Researchers Into Lysosomal Storage Find Common Ground

By Marc Tracy

Published August 25, 2006, issue of August 25, 2006.
  • Print
  • Share Share

Earlier this year, the Lysosomal Storage Disease Research Consortium awarded its first seven grants, which together total more than $200,000, to scientists conducting research into ameliorating the effects of lysosomal-storage diseases on the central nervous system. There are more than 40 of these diseases, called LSDs, including Tay-Sachs, Gaucher disease, mucopolysaccharidosis (MPS) and Niemann-Pick disease.

The consortium maintains a collaborative relationship with the National Institute of Neurological Disorders and Stroke, a branch of the National Institutes of Health. Scientists whose grants are rejected by NINDS have the option of applying for an LSDRC grant to obtain further data, with the understanding that, after more research, they will reapply for the original NINDS grant.

“The beauty of this is that our money helps to facilitate their research, such that they have results that would allow them to apply to the NIH and get the larger money,” said Barbara Wedehase, the executive director of the National MPS Society. It and the National Tay-Sachs & Allied Diseases Association initiated the consortium, though several other LSD organizations now participate as well.

Those who suffer from LSDs lack an enzyme — which enzyme is missing depends on the disease — necessary for cellular processes to occur properly. What results is the accumulation of unwanted material in the lysosome, a part of the cell. The results can range from joint pain and anemia (in the case of Gaucher) to limited motor function and even death (in the case of infantile Tay-Sachs).

The consortium arose with the realization that “by joining funds together, we would be able to serve a greater number of people,” Wedehase said. Dr. Mark Sands, who sits on the LSDRC’s grant-review committee, noted the consortium’s utility: “The underlying biology is really very similar” among the several LSDs, he explained. “Discoveries in one field could really impact dramatically other diseases.”

The majority of LSDs sufferers have neurological symptoms. “The brain remains the most difficult challenge,” said Dr. Mark Haskins, the chair of the Grant Revi

Focusing research on the brain would appear to favor Tay-Sachs, which is largely neurological, as opposed to Gaucher, whose sufferers exhibit no neurological symptoms. Both diseases disproportionately afflict Ashkenazic Jews. One grant recipient is Dr. Synthia H. Mellon, of the University of California, San Francisco. She is investigating whether neurosteroids, a class of compounds derived from cholesterol, can be used to replace the product that would otherwise be created by the missing enzyme in an LSD patient — in this case, a Tay-Sachs patient. NINDS turned her down; she’s currently using her LSDRC grant to obtain further data from animal models.

“This consortium was willing to take the chance, to see, Will it work or not?” Mellon said. “And if it does work, there will hopefully be a bigger payoff.”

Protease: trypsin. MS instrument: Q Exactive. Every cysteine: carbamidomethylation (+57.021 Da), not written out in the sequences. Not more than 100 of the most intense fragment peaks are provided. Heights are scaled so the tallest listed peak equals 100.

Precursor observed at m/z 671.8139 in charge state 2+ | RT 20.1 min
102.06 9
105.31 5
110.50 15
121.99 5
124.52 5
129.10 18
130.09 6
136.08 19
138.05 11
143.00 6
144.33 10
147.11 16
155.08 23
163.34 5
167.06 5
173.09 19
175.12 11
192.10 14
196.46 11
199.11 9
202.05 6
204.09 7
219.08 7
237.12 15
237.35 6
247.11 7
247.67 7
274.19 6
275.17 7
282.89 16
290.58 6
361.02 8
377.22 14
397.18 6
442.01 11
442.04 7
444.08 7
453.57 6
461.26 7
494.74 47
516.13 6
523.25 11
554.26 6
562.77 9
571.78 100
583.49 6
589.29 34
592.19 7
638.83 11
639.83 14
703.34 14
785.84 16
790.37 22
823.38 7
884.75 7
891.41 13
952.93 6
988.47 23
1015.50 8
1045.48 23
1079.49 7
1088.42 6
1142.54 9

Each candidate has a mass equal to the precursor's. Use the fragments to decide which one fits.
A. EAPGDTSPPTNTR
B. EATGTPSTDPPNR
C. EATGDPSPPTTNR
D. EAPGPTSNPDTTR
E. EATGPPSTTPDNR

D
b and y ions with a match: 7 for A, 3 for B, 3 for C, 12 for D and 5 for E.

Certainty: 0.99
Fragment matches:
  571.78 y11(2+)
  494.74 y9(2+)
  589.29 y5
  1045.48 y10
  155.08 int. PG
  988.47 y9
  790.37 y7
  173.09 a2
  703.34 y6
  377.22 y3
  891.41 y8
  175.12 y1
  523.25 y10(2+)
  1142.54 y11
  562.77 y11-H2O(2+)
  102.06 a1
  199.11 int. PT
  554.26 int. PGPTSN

Haskins said that the LSDRC was a step in the right direction, but not a panacea. “It’s not the one-bullet theory, where if you solve one LSD you solve them all,” he said. “But any insights we can gather on how to improve function in LSDs will spill over into other LSDs.”






Find us on Facebook!
  • Israelis are taking up the #IceBucketChallenge — with hummus.
  • In WWI, Jews fought for Britain. So why were they treated as outsiders?
  • According to a new poll, 75% of Israeli Jews oppose intermarriage.
  • Will Lubavitcher Rabbi Moshe Wiener be the next Met Council CEO?
  • Angelina Jolie changed everything — but not just for the better:
  • Prime Suspect? Prime Minister.
  • Move over Dr. Ruth — there’s a (not-so) new sassy Jewish sex-therapist in town. Her name is Shirley Zussman — and just turned 100 years old.
  • From kosher wine to Ecstasy, presenting some of our best bootlegs:
  • Sara Kramer is not the first New Yorker to feel the alluring pull of the West Coast — but she might be the first heading there with Turkish Urfa pepper and za’atar in her suitcase.
  • About 1 in 40 American Jews will get pancreatic cancer (Ruth Bader Ginsberg is one of the few survivors).
  • At which grade level should classroom discussions include topics like the death of civilians kidnapping of young Israelis and sirens warning of incoming rockets?
  • Wanted: Met Council CEO.
  • “Look, on the one hand, I understand him,” says Rivka Ben-Pazi, a niece of Elchanan Hameiri, the boy that Henk Zanoli saved. “He had a family tragedy.” But on the other hand, she said, “I think he was wrong.” What do you think?
  • How about a side of Hitler with your spaghetti?
  • Why "Be fruitful and multiply" isn't as simple as it seems:
  • from-cache

Would you like to receive updates about new stories?




















We will not share your e-mail address or other personal information.

Already subscribed? Manage your subscription.